230. Bringing up Children in Aboriginal Communities. Aboriginal child-rearing practices are generally very different to those of the wider Australian community and contrasting assumptions underly them. According to Hamilton:
Aboriginal child-training practices are on almost all points “permissive” … [A]uthoritarian practices are entirely absent. No demands are made for unquestioning obedience or externally regulated development: adults expect little of children, while child ren can demand all from adults, at least up to a certain age. The father is not chastising and demanding but is more likely to protect an unruly child from a mother’s exasperation.
The differences between Aboriginal and non-Aboriginal Australian society are apparent not only in the structure of responsibility for child care, but also in the way children are in fact brought up. Compared to the general Australian community, Aborigines place less value on material comfort, discipline and training for their children: rather the emphasis is on values such as the expression of warmth, affection and acceptance. It is quite common for Aboriginal children within Aboriginal communities to be fed and to sleep at the house or camp of a number of different people. It may be that for periods of time often extending over a number of years primary responsibility for a child’s upbringing may rest with an aunt or grandmother. Members of the extended family may have particular roles in child rearing prescribed under the kinship system. Persons other than the parents will play, and be expected to play, an important part in ‘growing-up children’.
Among Nyungar [Aborigines in the south-west of Western Australia] and in the Darwin region the business of ‘watching for’ and ‘worry for all them kids’ is the business of groupings of ‘close up’ people. This is to say that care for kids and expression of concern for their respective destinies falls with a weight of obligation on a set of people and adults of the extended family made up not merely of nominal kinfolk, but of those who are recognised as effective kin because the placement of children and the allocation of responsibilities for guardianship are things that ordinarily belong within the ambit of ‘close up’ kinship, special problems are encountered when a grouping of ‘close up’ kin fail to accommodate and care for a child.
231. Arrangements for ‘Substitute Care’ of Children. Long term substitute care of Aboriginal children with different relatives in different homes is common. Sansom and Baines describe the consequences of such intervention for Aborigines in and around Darwin in the following terms:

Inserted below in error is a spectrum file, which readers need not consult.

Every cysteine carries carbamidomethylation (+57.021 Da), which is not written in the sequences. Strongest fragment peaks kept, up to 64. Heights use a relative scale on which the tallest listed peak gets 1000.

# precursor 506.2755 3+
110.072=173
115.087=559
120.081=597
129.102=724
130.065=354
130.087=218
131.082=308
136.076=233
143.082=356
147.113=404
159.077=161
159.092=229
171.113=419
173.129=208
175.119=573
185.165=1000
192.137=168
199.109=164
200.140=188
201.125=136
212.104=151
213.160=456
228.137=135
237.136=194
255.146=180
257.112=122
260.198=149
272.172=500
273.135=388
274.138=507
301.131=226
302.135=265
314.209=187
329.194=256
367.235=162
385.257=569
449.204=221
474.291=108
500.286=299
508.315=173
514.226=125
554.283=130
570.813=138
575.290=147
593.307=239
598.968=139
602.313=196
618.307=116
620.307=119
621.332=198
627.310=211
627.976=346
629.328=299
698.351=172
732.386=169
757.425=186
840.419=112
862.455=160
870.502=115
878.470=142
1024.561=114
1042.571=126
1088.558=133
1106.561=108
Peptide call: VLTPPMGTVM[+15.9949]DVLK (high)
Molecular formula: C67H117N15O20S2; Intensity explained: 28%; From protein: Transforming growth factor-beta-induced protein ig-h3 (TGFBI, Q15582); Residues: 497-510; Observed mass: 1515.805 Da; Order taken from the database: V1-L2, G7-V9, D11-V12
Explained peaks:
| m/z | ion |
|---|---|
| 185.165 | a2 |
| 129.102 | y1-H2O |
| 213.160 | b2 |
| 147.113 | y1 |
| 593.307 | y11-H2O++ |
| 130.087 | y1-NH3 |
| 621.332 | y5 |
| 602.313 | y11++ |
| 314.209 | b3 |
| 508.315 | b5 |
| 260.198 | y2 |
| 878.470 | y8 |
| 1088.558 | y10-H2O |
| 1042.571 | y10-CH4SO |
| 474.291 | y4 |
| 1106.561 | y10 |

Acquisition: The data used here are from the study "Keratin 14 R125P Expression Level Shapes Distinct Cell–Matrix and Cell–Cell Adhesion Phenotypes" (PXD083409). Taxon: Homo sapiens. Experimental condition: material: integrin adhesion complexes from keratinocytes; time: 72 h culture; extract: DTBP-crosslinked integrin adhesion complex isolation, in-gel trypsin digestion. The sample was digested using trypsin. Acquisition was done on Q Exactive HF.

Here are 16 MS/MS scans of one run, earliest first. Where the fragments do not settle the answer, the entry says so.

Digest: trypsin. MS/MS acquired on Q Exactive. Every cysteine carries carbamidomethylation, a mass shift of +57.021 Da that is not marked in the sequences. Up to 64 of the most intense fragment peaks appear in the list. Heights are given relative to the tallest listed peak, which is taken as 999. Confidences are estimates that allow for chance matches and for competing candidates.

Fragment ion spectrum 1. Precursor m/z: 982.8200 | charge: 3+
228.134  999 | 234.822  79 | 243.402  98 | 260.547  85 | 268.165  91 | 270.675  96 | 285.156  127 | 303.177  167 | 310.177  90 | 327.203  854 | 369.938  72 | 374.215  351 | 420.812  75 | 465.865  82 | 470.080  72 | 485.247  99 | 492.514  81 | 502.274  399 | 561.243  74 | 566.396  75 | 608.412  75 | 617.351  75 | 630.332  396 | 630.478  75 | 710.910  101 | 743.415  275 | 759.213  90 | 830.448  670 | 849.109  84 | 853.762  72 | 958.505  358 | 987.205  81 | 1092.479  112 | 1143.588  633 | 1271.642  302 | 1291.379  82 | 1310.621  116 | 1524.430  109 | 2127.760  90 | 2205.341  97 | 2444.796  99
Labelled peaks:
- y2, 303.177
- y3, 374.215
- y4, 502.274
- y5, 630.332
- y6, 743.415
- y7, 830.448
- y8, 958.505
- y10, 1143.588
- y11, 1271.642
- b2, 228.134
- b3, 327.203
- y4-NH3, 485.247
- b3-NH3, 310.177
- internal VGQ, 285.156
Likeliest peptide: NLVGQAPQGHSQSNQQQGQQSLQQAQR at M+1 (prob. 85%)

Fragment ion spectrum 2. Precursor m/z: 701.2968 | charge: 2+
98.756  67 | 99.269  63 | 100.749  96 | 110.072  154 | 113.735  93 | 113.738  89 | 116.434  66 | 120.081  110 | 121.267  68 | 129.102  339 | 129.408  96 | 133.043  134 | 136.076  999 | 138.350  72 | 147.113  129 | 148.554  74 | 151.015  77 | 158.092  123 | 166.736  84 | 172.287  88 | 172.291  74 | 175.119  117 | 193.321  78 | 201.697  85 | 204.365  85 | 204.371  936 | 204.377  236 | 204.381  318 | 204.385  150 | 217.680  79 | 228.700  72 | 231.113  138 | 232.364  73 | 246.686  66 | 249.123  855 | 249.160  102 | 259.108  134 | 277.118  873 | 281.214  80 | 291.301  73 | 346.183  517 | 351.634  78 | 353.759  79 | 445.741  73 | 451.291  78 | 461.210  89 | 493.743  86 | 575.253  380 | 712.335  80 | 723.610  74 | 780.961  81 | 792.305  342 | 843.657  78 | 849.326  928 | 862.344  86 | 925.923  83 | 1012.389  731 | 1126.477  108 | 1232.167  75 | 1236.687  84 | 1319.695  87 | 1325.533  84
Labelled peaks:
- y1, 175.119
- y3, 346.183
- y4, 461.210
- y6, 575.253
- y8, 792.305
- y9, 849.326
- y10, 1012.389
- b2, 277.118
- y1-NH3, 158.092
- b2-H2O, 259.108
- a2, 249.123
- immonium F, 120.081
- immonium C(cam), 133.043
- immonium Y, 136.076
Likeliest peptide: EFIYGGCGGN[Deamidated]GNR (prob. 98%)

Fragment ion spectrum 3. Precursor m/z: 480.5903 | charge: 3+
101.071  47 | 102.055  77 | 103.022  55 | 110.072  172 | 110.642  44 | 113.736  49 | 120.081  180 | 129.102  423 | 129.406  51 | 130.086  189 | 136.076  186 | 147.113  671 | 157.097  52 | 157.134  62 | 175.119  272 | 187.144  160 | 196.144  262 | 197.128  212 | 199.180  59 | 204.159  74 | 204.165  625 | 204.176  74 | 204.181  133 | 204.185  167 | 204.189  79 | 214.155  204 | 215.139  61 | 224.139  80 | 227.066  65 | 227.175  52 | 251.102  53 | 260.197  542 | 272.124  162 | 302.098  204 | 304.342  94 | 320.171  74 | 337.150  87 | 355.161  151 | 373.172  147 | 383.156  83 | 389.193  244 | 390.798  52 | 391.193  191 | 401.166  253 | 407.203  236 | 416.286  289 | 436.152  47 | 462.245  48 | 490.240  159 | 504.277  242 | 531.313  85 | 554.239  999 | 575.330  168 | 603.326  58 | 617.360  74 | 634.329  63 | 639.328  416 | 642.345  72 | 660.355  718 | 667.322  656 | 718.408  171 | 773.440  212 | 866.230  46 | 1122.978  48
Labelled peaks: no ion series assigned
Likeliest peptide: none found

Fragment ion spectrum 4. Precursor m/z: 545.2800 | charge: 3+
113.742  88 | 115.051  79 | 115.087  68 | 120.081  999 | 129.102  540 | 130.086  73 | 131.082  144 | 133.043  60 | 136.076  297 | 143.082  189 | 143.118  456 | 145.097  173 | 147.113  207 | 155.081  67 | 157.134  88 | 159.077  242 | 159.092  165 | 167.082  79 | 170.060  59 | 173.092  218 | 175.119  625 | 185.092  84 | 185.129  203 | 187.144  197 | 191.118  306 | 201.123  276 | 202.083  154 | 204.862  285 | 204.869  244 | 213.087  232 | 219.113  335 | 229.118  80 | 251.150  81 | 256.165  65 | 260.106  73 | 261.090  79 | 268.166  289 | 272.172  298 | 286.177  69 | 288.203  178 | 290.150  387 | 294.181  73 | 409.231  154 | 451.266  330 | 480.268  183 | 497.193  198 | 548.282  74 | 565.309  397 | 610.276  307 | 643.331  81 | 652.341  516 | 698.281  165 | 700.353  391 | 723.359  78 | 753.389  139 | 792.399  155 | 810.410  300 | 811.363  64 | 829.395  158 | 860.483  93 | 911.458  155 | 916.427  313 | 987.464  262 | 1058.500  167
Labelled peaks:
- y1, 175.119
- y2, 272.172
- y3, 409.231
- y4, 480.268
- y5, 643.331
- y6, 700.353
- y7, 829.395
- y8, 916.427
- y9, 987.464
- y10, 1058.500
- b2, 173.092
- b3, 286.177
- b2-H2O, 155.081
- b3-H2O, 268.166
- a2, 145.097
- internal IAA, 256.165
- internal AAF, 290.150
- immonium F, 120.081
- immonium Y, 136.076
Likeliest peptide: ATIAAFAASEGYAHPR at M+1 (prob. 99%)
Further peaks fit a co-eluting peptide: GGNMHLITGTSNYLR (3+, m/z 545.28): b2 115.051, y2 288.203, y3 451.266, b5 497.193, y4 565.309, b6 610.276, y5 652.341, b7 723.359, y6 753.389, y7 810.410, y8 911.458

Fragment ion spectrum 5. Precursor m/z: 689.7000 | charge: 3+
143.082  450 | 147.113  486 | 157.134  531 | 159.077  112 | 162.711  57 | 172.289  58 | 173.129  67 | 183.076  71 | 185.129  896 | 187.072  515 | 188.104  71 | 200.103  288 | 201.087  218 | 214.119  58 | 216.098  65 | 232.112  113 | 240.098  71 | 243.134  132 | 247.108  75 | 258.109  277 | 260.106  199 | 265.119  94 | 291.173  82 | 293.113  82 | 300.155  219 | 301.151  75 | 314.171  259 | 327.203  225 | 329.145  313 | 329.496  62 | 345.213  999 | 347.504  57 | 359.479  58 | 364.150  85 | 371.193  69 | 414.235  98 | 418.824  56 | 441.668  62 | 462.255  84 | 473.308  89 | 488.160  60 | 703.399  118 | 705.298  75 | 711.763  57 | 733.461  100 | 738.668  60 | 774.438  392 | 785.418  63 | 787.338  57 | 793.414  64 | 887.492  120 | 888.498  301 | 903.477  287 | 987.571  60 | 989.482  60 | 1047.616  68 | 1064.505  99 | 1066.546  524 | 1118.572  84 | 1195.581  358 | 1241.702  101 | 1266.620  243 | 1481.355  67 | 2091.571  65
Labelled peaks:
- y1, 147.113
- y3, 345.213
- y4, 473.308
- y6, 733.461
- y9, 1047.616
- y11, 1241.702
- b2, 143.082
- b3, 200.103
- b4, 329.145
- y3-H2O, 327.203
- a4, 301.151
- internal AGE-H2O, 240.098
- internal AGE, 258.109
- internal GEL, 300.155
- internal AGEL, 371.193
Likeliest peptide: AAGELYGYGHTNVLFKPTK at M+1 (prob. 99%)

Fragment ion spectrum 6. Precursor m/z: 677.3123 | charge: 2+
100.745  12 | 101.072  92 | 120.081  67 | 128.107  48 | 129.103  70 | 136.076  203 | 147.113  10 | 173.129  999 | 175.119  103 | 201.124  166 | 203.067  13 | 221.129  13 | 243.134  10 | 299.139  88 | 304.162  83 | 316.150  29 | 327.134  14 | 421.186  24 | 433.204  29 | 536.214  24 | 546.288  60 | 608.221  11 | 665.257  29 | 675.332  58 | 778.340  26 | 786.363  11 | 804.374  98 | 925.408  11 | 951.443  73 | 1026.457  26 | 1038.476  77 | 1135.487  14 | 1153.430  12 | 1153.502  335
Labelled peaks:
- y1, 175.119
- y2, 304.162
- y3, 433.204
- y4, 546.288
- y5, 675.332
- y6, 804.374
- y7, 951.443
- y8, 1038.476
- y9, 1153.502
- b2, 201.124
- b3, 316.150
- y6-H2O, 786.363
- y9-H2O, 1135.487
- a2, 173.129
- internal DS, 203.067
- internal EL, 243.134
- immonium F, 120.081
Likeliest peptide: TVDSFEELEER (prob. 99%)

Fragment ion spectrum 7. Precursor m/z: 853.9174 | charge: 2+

Following any act of taking a child, the issue of future prime guardianship remains to be determined. Delinquent guardians may in the end be given ‘nother chance’. However, if the child has been taken on the grounds of hunger this is unlikely. Delinquent family members will either have to modify spendthrift ways or, if without sufficient money, will have to find new sources of income. After an act of taking there is an interim, a period of uncertainty when the child is in temporary care. This period comes to an end when, with communal approval, the child is ‘given’ to a new prime guardian who is accredited as such by mob members. Furthermore, such allocations are subject to discussion among the population of Countrymen. Before the act of giving is accomplished in a mob, sufficient time must pass for those of the child’s close up kin who are in other mobs to be appraised … The procedures by which allocation of blame is made, status determined and disputes settled … allow bids for guardianship to be made.
Sansom and Baines distinguish the dynamics of substitute care arrangements practiced by the Nyungar of South-Western Australia. They have clearly defined rules as to who should bring up children, as to the correct way in which this should be done and as to who should take over the child care function if there is a failure to care for the child in the right way. The quality of the care a child receives is subject to strict scrutiny by those who have a watching brief. In cases of neglect the child is given to specified members of the mother’s extended family. Thus the paternal side has the primary responsibility for the watching brief and the mothers extended family has the primary child rearing function. There is relatively little formality, by European standards, to Aboriginal child care arrangements and it is rare for Aboriginal persons to seek to regularise the relationship with children by legal means such as adoption or legal guardianship. Problems have arisen where welfare officers, operating with their own perceptions of child care, remove children from communities on the basis that these were ‘neglected’ because they were not in the care of their own parents. This can lead to a direct conflict between opposing notions of child-rearing, and op posing views of what constitutes the best interests of the child.
A Hamilton, Nature and Nurture: Aboriginal Child-Rearing in North-Central Arnhem Land, AIAS, Canberra, 1981, 149-50, and see CH Berndt & RM Berndt, ‘Aborigines’, in FJ Hunt (ed) Socialisation in Australia, Australia International Press and Publications, Melbourne, 1978, 126, 126-9; HC Coombs, MM Brandl, WC Snowdon, A Certain Heritage, CRES, Canberra, 1983, 42-50.
Hamilton (1981), and cf E Sommerlad ‘Aboriginal Children Belong in the Aboriginal Community: Changing Practices in Adoption’ (1977) 12 Aust J Soc Issues 167, 172.
B Sansom & P Baines, ‘Aboriginal Child Placement in the Urban Context’ in Commission on Folk Law and Legal Pluralism, Papers of the Symposium on Folk Law and Legal Pluralism, XIth International Congress of Anthropological and Ethnological Sciences. Vancouver, Canada, August 19-13, 1983, Ottawa, 1983, vol 2, 1083, 1086. See also Bell & Ditton (1984) 96-7.
See generally para 383.
Sansom & Baines (1983) 1091.
See further para 344-5.